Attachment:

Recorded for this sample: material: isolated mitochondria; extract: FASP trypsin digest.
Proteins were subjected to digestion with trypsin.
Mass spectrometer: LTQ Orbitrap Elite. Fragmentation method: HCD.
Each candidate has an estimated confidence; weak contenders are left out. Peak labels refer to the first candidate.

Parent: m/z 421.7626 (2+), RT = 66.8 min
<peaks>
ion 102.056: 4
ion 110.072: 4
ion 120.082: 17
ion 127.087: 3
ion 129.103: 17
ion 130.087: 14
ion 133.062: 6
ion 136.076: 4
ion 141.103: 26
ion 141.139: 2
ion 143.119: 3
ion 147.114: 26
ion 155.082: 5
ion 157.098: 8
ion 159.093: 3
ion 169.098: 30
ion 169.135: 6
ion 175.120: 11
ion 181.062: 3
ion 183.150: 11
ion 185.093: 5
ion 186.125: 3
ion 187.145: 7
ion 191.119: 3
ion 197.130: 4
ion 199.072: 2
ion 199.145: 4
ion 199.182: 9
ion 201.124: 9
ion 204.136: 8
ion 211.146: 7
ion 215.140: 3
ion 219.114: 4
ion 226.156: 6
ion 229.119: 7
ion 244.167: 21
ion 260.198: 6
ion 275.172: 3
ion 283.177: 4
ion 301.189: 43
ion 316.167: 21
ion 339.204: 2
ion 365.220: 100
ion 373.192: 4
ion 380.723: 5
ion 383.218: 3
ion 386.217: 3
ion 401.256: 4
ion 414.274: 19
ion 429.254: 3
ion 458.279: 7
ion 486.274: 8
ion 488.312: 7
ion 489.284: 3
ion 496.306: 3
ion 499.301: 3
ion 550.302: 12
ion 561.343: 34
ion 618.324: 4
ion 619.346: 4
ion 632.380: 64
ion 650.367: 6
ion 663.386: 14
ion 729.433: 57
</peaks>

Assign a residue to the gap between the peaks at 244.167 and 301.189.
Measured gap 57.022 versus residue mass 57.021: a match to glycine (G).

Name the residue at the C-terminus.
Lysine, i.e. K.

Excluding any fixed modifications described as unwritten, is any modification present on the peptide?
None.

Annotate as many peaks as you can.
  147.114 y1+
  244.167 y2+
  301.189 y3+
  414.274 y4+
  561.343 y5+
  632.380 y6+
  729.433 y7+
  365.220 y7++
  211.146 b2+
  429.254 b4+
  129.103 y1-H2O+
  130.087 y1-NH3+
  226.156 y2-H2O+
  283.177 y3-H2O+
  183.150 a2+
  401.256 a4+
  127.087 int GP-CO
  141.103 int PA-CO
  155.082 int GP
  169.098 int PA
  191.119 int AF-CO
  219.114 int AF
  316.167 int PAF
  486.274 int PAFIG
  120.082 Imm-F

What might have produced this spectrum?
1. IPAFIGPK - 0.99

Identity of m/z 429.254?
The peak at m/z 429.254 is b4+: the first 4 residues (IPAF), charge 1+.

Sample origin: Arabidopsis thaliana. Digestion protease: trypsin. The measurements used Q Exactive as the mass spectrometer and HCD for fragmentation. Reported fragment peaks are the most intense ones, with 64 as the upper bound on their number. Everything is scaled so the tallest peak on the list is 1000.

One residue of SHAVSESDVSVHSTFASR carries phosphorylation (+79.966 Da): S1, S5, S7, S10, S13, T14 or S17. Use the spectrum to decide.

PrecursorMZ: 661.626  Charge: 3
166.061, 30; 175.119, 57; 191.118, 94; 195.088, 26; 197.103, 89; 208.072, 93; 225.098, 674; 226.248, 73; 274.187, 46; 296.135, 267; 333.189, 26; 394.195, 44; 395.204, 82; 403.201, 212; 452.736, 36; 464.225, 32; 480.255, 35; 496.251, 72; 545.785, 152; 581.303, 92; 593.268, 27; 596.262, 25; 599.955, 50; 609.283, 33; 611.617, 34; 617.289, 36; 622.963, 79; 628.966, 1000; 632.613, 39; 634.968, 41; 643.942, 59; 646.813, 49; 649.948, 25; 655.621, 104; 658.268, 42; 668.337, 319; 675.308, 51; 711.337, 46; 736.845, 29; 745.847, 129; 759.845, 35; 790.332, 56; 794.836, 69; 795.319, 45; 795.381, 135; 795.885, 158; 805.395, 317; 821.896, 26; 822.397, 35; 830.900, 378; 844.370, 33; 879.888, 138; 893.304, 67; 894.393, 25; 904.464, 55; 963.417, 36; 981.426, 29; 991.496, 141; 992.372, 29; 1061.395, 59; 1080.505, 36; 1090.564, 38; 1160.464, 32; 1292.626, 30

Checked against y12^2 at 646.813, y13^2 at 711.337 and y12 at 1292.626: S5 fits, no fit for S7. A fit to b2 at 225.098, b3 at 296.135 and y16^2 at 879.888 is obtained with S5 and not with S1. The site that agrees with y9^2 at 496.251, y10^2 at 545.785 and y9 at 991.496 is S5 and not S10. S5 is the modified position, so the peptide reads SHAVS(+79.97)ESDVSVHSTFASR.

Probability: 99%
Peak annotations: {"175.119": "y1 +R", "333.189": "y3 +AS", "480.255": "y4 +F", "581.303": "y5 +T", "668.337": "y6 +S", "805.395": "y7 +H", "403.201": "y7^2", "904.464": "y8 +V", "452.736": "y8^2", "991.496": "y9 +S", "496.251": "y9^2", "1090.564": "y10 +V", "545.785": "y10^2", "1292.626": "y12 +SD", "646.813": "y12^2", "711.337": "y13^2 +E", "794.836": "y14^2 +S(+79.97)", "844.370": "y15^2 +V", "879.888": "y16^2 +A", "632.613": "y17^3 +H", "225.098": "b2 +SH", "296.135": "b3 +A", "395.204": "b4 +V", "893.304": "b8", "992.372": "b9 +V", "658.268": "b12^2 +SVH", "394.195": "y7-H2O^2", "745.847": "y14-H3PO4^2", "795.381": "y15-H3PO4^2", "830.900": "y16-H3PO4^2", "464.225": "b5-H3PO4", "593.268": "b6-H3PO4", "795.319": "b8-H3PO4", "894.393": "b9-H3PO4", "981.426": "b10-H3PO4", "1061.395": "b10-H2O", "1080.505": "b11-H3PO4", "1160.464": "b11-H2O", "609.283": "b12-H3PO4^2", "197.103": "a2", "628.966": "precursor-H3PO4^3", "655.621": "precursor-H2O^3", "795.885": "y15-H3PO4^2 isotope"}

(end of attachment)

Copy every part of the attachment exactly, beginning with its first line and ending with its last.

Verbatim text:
Recorded for this sample: material: isolated mitochondria; extract: FASP trypsin digest.
Proteins were subjected to digestion with trypsin.
Mass spectrometer: LTQ Orbitrap Elite. Fragmentation method: HCD.
Each candidate has an estimated confidence; weak contenders are left out. Peak labels refer to the first candidate.

Parent: m/z 421.7626 (2+), RT = 66.8 min
<peaks>
ion 102.056: 4
ion 110.072: 4
ion 120.082: 17
ion 127.087: 3
ion 129.103: 17
ion 130.087: 14
ion 133.062: 6
ion 136.076: 4
ion 141.103: 26
ion 141.139: 2
ion 143.119: 3
ion 147.114: 26
ion 155.082: 5
ion 157.098: 8
ion 159.093: 3
ion 169.098: 30
ion 169.135: 6
ion 175.120: 11
ion 181.062: 3
ion 183.150: 11
ion 185.093: 5
ion 186.125: 3
ion 187.145: 7
ion 191.119: 3
ion 197.130: 4
ion 199.072: 2
ion 199.145: 4
ion 199.182: 9
ion 201.124: 9
ion 204.136: 8
ion 211.146: 7
ion 215.140: 3
ion 219.114: 4
ion 226.156: 6
ion 229.119: 7
ion 244.167: 21
ion 260.198: 6
ion 275.172: 3
ion 283.177: 4
ion 301.189: 43
ion 316.167: 21
ion 339.204: 2
ion 365.220: 100
ion 373.192: 4
ion 380.723: 5
ion 383.218: 3
ion 386.217: 3
ion 401.256: 4
ion 414.274: 19
ion 429.254: 3
ion 458.279: 7
ion 486.274: 8
ion 488.312: 7
ion 489.284: 3
ion 496.306: 3
ion 499.301: 3
ion 550.302: 12
ion 561.343: 34
ion 618.324: 4
ion 619.346: 4
ion 632.380: 64
ion 650.367: 6
ion 663.386: 14
ion 729.433: 57
</peaks>

Assign a residue to the gap between the peaks at 244.167 and 301.189.
Measured gap 57.022 versus residue mass 57.021: a match to glycine (G).

Name the residue at the C-terminus.
Lysine, i.e. K.

Excluding any fixed modifications described as unwritten, is any modification present on the peptide?
None.

Annotate as many peaks as you can.
  147.114 y1+
  244.167 y2+
  301.189 y3+
  414.274 y4+
  561.343 y5+
  632.380 y6+
  729.433 y7+
  365.220 y7++
  211.146 b2+
  429.254 b4+
  129.103 y1-H2O+
  130.087 y1-NH3+
  226.156 y2-H2O+
  283.177 y3-H2O+
  183.150 a2+
  401.256 a4+
  127.087 int GP-CO
  141.103 int PA-CO
  155.082 int GP
  169.098 int PA
  191.119 int AF-CO
  219.114 int AF
  316.167 int PAF
  486.274 int PAFIG
  120.082 Imm-F

What might have produced this spectrum?
1. IPAFIGPK - 0.99

Identity of m/z 429.254?
The peak at m/z 429.254 is b4+: the first 4 residues (IPAF), charge 1+.

Sample origin: Arabidopsis thaliana. Digestion protease: trypsin. The measurements used Q Exactive as the mass spectrometer and HCD for fragmentation. Reported fragment peaks are the most intense ones, with 64 as the upper bound on their number. Everything is scaled so the tallest peak on the list is 1000.

One residue of SHAVSESDVSVHSTFASR carries phosphorylation (+79.966 Da): S1, S5, S7, S10, S13, T14 or S17. Use the spectrum to decide.

PrecursorMZ: 661.626  Charge: 3
166.061, 30; 175.119, 57; 191.118, 94; 195.088, 26; 197.103, 89; 208.072, 93; 225.098, 674; 226.248, 73; 274.187, 46; 296.135, 267; 333.189, 26; 394.195, 44; 395.204, 82; 403.201, 212; 452.736, 36; 464.225, 32; 480.255, 35; 496.251, 72; 545.785, 152; 581.303, 92; 593.268, 27; 596.262, 25; 599.955, 50; 609.283, 33; 611.617, 34; 617.289, 36; 622.963, 79; 628.966, 1000; 632.613, 39; 634.968, 41; 643.942, 59; 646.813, 49; 649.948, 25; 655.621, 104; 658.268, 42; 668.337, 319; 675.308, 51; 711.337, 46; 736.845, 29; 745.847, 129; 759.845, 35; 790.332, 56; 794.836, 69; 795.319, 45; 795.381, 135; 795.885, 158; 805.395, 317; 821.896, 26; 822.397, 35; 830.900, 378; 844.370, 33; 879.888, 138; 893.304, 67; 894.393, 25; 904.464, 55; 963.417, 36; 981.426, 29; 991.496, 141; 992.372, 29; 1061.395, 59; 1080.505, 36; 1090.564, 38; 1160.464, 32; 1292.626, 30

Checked against y12^2 at 646.813, y13^2 at 711.337 and y12 at 1292.626: S5 fits, no fit for S7. A fit to b2 at 225.098, b3 at 296.135 and y16^2 at 879.888 is obtained with S5 and not with S1. The site that agrees with y9^2 at 496.251, y10^2 at 545.785 and y9 at 991.496 is S5 and not S10. S5 is the modified position, so the peptide reads SHAVS(+79.97)ESDVSVHSTFASR.

Probability: 99%
Peak annotations: {"175.119": "y1 +R", "333.189": "y3 +AS", "480.255": "y4 +F", "581.303": "y5 +T", "668.337": "y6 +S", "805.395": "y7 +H", "403.201": "y7^2", "904.464": "y8 +V", "452.736": "y8^2", "991.496": "y9 +S", "496.251": "y9^2", "1090.564": "y10 +V", "545.785": "y10^2", "1292.626": "y12 +SD", "646.813": "y12^2", "711.337": "y13^2 +E", "794.836": "y14^2 +S(+79.97)", "844.370": "y15^2 +V", "879.888": "y16^2 +A", "632.613": "y17^3 +H", "225.098": "b2 +SH", "296.135": "b3 +A", "395.204": "b4 +V", "893.304": "b8", "992.372": "b9 +V", "658.268": "b12^2 +SVH", "394.195": "y7-H2O^2", "745.847": "y14-H3PO4^2", "795.381": "y15-H3PO4^2", "830.900": "y16-H3PO4^2", "464.225": "b5-H3PO4", "593.268": "b6-H3PO4", "795.319": "b8-H3PO4", "894.393": "b9-H3PO4", "981.426": "b10-H3PO4", "1061.395": "b10-H2O", "1080.505": "b11-H3PO4", "1160.464": "b11-H2O", "609.283": "b12-H3PO4^2", "197.103": "a2", "628.966": "precursor-H3PO4^3", "655.621": "precursor-H2O^3", "795.885": "y15-H3PO4^2 isotope"}